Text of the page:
The last point I want to make in this article regarding merging traditional parenting techniques with modern ones, is that times have changed. The Greek philosopher Heraclitus taught us that the only constant is change; therefore, AS MUCH AS WE MIGHT WANT TO RE-CREATE THE CHILDHOOD WE EXPERIENCED FOR OUR CHILDREN, IT IS JUST IMPOSSIBLE! The only thing that we can do to encourage these classic experiences is to acknowledge that changes occur, identify what those changes are, and then to effectively deal with them.

family3A great illustration here is the change in technology. I have had countless discussions with parents of my  teenage clients regarding whether or not to allow their kids to use social media, ipods, cell phones, etc. I have seen parents deal with this situation by banning all electronics (except maybe the computer for homework). I have also seen the other extreme where parents “give up” and stop monitoring their child’s electronics use altogether!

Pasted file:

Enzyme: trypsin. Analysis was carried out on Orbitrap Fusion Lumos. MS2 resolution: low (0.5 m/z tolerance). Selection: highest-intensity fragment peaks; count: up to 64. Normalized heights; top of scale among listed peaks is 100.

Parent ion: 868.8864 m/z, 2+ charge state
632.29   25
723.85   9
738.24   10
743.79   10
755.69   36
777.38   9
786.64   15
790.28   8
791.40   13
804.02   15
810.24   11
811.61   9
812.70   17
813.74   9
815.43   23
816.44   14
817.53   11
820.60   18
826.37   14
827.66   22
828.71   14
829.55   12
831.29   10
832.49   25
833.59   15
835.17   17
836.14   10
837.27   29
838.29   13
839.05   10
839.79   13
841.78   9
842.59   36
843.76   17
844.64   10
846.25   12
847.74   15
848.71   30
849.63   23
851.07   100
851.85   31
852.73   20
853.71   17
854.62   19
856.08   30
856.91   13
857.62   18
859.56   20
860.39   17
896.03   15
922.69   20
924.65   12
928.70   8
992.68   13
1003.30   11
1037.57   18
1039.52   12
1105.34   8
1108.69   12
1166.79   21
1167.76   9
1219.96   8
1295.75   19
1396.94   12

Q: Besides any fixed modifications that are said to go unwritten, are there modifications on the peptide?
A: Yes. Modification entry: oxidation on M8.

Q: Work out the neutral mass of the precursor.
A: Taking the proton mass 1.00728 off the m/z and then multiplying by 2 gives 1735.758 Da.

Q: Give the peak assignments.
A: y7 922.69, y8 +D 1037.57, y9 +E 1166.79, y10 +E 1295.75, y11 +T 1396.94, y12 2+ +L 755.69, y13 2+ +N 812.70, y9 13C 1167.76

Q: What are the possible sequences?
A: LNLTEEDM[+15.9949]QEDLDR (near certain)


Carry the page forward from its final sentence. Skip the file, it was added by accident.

What is the answer? It is an individual answer for every family – based upon that individual family’s morals, passions, and standards – but usually, the answer is somewhere in the middle. First, acknowledge that electronics (social media, cell phones, etc.) are part of modern life and that our kids will grow up to be adults using these conveniences. Next, identify what you are comfortable with in regard to their use. Establish guidelines (i.e. time limits, boundaries, consequences if boundary violations occur) that you are proud of and ones that you are prepared to enforce. Finally, communicate these standards to you kids in a way that teaches them that we will be enforce these guidelines because we care about the adults that they will be someday. It is always important that we relate what we are doing now to how this will affect our kids (for the better) in their future,

To sum up the message in this article, I am suggesting that in order to be the best MODERN FAMILY MOM and the best MODERN FAMILY DAD you can be is to merge classic and modern parenting techniques. Take what you like from your experience with your parents and modify those techniques to fit your individual family.

Now I want to hear from you! Tell me what classic parenting skills you strive to maintain in your household. Have you tweaked them to fit your modern parenting? What has worked? What hasn’t? Tell me about your experience in the comment section below.